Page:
In His Shoes

For the first time in its 90-year-old legacy, Sal­va­tore Fer­rag­amo takes on CFDA Award win­ner Paul An­drew as its lat­est women’s footwear de­sign di­rec­tor. Amy Yas­mine heads up to Seoul for a tête-à-tête with the de­signer, and un­cov­ers the story be­hind his j

Harper’s Bazaar (Malaysia) - - Contents -

It’s one thing to join a house steeped in his­tory, but quite an­other to lead it into the 21st cen­tury. For most, this might sound like a daunt­ing task, and yet, Paul An­drew, the re­cently ap­pointed women’s footwear de­sign di­rec­tor at Sal­va­tore Fer­rag­amo, is tak­ing it in full stride. You can tell in­stantly that he’s at ease with his new role at the sto­ried house; all smiles and charm­ingly spir­ited at our first in­tro­duc­tion, as he took me through his de­but col­lec­tion for the Pre-Fall ’17 sea­son. “Part Zen mas­ter, part per­fec­tion­ist,” I thought to my­self, as he handed me pairs upon pairs of shoes to test drive and ex­plained quite lan­guidly at each tran­si­tion. This is per­haps all down to his in­nate un­der­stand­ing of the craft it­self, and the no­tion that some­times fit-and-com­fort pre­cedes ev­ery­thing else. The line be­tween Fer­rag­amo and An­drew has blurred, and one that will be taken far be­yond in times to come. First things first: How did this jour­ney with Sal­va­tore Fer­rag­amo be­gin? The Fer­rag­amo fam­ily con­tacted me in the late sum­mer [of 2016], and it just felt like the right time for both of us. The right set of val­ues were in place, we con­nected on ev­ery­thing, and it felt so per­fect. Of course, know­ing the ar­chive and hav­ing an idea of what I could do with the brand and move it for­ward was very ex­cit­ing. It was just an op­por­tu­nity I couldn’t re­sist. How does it feel to be a part of this 90-year-old legacy? It’s an enor­mous hon­our but a lot of pres­sure at the same time. Also, to be the first shoe de­signer since Sal­va­tore passed away in 1960 is a great priv­i­lege, and I’m re­ally look­ing for­ward to mov­ing the brand for­ward. That’s what re­ally at­tracted them to me ... the idea that it is still a very sig­nif­i­cant busi­ness, even now, but I think they lost their way a lit­tle bit over the last cou­ple of decades. It’s not about a rev­o­lu­tion; it’s about an evo­lu­tion, and rein­tro­duc­ing this beau­ti­ful Ital­ian her­itage brand to a new gen­er­a­tion of con­sumers. As an English­man, how do you bal­ance your cul­ture with that of this his­toric Ital­ian house? I was born in England and lived in New York for 17 years, but I travel every month to Italy for my own brand and for other brands. I feel a great con­nec­tion to Italy, and it doesn’t feel like such a huge tran­si­tion. The only dif­fer­ence is working in such an enor­mous com­pany. What is also won­der­ful is that Fer­rag­amo is un­like all of these con­glom­er­ates like LVMH and Ker­ing. Fer­rag­amo is only Fer­rag­amo, and that’s a unique and won­der­ful thing. How have you put your stamp on this col­lec­tion, while con­sid­er­ing Fer­rag­amo’s sig­na­ture house codes? All the in­gre­di­ents are there. Fer­rag­amo has an in­cred­i­ble ar­chive with 15,000 pairs of shoes, and it’s just about re­work­ing the in­gre­di­ents in a new way to make them rel­e­vant for 2017 and be­yond. It’s high-tech meets high craft, which you’ll see in all the dif­fer­ent el­e­ments of the shoes. Let’s talk a lit­tle bit more about high-tech meets high craft. How does high-tech come into play? One doesn’t nec­es­sar­ily think of Fer­rag­amo as high-tech to­day, but if you con­sider what Sal­va­tore was do­ing in the ’20s, ’30s, and ’40s, it was all about in­no­va­tion. He was the first one to in­still a metal shank into shoes, which al­lowed stilet­tos to stand on their own with­out col­laps­ing. He was also the first de­signer to cre­ate the “F” wedge con­struc­tion. So, it’s about re-en­gag­ing with that idea and con­cept, which is part of every sin­gle shoe in Mi­lan. For Pre-Fall ’17, you drew in­spi­ra­tion from many of Mr. Fer­rag­amo’s iconic de­signs. Which one res­onated the most with you? Oh, there’s so many— that’s the in­cred­i­ble thing. The “F” wedges are def­i­nitely one of my favourites, and also the Gan­cio, which buck­les are an­other great el­e­ment I loved working with. One thing that I’ve dis­cov­ered while go­ing through the archives was that Sal­va­tore trav­elled to Ja­pan—one of the first de­sign­ers to ever do so—and saw the geishas in Ky­oto wear­ing the socks with the san­dals over the top. When he came back to Italy, he de­signed this in­cred­i­ble Kimo shoe, which is a sock in a san­dal, and you could re­move the socks and have three dif­fer­ent colours. So, I played with the idea of socks this sea­son, like a sock bootie made in the Flyknit fac­tory, or heels made with the same tech­nique that ren­dered matte black cars. Do you think the in­tro­duc­tion of tech to footwear is the di­rec­tion we’re head­ing to right now? I’m less con­cerned about trends. I think more about the legacy of this house and what would make it rel­e­vant for to­day. The idea of in­no­va­tion and tech­nol­ogy is im­por­tant in fash­ion but whether it’s a trend in every house, I’m not so sure. For us in Fer­rag­amo, it just makes a lot of sense.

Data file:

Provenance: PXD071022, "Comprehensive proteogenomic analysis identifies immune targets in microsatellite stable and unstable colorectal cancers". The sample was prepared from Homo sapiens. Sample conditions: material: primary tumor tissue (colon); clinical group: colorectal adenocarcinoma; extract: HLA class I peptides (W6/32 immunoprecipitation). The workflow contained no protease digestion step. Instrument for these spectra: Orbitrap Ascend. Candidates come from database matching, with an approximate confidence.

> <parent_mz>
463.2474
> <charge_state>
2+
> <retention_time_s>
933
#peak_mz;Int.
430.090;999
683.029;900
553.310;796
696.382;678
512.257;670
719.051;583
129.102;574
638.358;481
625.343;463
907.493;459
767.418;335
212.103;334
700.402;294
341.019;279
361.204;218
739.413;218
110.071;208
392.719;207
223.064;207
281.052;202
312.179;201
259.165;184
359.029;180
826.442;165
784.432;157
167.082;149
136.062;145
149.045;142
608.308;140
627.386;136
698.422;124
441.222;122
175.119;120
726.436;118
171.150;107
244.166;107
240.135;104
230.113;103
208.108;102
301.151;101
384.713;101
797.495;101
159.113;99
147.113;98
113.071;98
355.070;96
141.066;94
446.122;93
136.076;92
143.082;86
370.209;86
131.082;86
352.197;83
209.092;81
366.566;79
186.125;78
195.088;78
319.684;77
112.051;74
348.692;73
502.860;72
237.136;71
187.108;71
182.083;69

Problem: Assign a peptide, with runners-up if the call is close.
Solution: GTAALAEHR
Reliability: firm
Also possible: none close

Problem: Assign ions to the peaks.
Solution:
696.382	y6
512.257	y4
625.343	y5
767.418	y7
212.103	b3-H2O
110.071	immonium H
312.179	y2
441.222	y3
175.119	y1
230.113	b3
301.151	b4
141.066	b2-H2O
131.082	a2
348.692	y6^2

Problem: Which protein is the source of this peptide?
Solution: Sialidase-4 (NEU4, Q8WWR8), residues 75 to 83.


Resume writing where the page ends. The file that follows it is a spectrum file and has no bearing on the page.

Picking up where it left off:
Paul An­drew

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